Friday, 30 May 2008

"We have lost Kashmir".

"We have lost Kashmir".
Shabir Choudhry

When the tribesmen and the Kashmiri freedom fighters were approaching Srinager, the Ruler of Kashmir, Maharaja Hari Singh was urged by VP Menon to leave his Summer Capital and move to Jammu. Very reluctantly he left Srinager with his family and personal belongings. According to his son, Karan Singh, the Maharaja did not speak to anyone on his way to Jammu, and after reaching his palace in Jammu he, 'uttered but one sentence - "We have lost Kashmir"'.

A lot has happened since that time. Kashmir is not same since, and it will never be same again. Prior to that the people of Kashmir, especially Muslims, had many problems- in fact they were victims of the Maharaja's maladministration. But the State of Jammu and Kashmir was one political entity. Now the State is split into four parts, and the people of this unfortunate and forcibly divided State are not any better off. They are still oppressed, tortured and are deprived of their basic human rights including their most cherished and inalienable right of self determination.

Not long ago when the present armed struggle was at its peak, and mainly consisted of the Kashmiri groups, we thought that the independence was just around the corner. There were many reasons for believing that. The moral of the people was very high, they were, especially the people of Valley, taking full part in the struggle, India was on the defensive and the international opinion was favourable to the Kashmiris.

Now that we are in twelfth years of the struggle and we have lost more than 70 thousand lives, lost the honour and dignity of thousands of women and have gone through worst kind of oppression, torture and suppression where do we find us. If we adopt an ostrich like attitude then we are still winning and India is about to collapse at any time. But if we analyse the situation realistically then it appears that the tide has turned against us.

But the problem is you cannot say that, as it is not liked by certain quarters. You cannot even realistically analyse the situation, and if you dare do that you would be portrayed as working against the "Movement". Apart from the international press, some Pakistani and Kashmiri papers have started saying that the "tide" has turned in favour of India, especially after the Kargil fiasco, but we are still expected to bury our heads in sand.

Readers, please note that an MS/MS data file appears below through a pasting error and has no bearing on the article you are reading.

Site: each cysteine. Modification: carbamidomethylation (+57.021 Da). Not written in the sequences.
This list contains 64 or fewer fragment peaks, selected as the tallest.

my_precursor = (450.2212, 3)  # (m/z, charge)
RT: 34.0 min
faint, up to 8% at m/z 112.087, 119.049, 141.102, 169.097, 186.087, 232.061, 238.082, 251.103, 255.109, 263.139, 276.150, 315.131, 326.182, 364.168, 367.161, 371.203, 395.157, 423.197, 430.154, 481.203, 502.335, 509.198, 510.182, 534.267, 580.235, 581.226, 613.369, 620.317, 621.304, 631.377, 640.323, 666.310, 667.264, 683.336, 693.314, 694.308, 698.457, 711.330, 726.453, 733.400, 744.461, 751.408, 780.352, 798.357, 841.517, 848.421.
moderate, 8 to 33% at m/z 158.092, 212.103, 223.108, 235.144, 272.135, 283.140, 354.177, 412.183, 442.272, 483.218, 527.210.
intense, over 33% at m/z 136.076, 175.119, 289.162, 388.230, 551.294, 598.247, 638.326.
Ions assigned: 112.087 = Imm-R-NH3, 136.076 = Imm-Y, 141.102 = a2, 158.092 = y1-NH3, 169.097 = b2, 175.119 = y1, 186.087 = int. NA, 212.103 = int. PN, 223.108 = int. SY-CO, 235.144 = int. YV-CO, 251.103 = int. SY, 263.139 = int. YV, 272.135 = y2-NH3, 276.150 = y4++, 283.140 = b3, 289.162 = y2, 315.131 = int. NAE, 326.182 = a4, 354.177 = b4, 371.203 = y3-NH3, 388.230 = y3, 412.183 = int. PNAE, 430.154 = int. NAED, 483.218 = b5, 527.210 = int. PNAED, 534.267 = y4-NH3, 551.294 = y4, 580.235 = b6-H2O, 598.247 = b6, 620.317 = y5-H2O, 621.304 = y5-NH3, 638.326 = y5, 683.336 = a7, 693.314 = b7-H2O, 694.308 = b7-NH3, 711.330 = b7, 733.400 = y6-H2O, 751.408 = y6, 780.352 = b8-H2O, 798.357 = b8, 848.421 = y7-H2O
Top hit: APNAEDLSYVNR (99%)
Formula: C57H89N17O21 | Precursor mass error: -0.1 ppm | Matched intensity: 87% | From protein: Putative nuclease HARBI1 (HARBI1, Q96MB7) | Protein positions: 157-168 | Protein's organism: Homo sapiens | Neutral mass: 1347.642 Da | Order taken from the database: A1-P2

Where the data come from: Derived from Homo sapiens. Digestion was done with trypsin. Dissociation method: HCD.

Despite our great sacrifices in the view of the international community Kashmir is an issue between India and Pakistan which has to be resolved bilaterally. No matter who was responsible for the Kargil fiasco, Nawaz Sharif or General Pervaiz Musharaf, the fact is that it has proved to be a "Waterloo" for the Kashmiri struggle. One important but undesirable gift of the Kargil conflict is that the international community does not like any breach of Line of Control; and their emphasis is that sanctity of LOC must be maintained.

Apart from that international leaders are indicating that India and Pakistan should find a solution while keeping the sanctity of LOC. This practically means the division of the State of Jammu and Kashmir. And to rub salt in our wounds some Pakistani leaders and writers have also started talking of division of Kashmir. The people of Kashmir did not pay huge sacrifices for the division of Kashmir. All political parties of Kashmir, irrespective of their political ideologies believe in the unity of the State that existed at the time of partition of India. The division of Kashmir is not a solution and if it is imposed on us then surely it will prove to be a recipe for future disaster is South Asia.

I am not one of those who joined the freedom bandwagon in 1990s; I am one of the founding members of the JKLF and a writer on Kashmir. I am closely involved in the present struggle, and for many years, like others I used to tell people that independence is around the corner. Over the years my optimism has gradually changed. It is not that I am too old now (I am still in mid 40s) or have lost interest in the struggle. But I have become more experienced and pragmatic now. My pragmatism and experience tell me that situation has changed for the worse. I cannot see light at the end of long tunnel. We must analyse and see what went wrong.

But important question to me is what do I tell my family now. Since 1973 when I started taking active part in the Kashmiri struggle, I have badly neglected my wife and children. I always told them, especially in the 1990s that my organisation and the Kashmiri struggle need my services; and that independence is just around the corner.

The Maharaja of Kashmir found himself in that situation in 1947, largely due to his own mistakes, but he had courage to tell his son and wife that "We have lost Kashmir". I wonder what I tell my wife and children who have badly suffered because of my political activities. Many other people who find themselves in this quandary have to sincerely ask themselves this question, and see what went wrong and how it could be put right.

Shabir Choudhry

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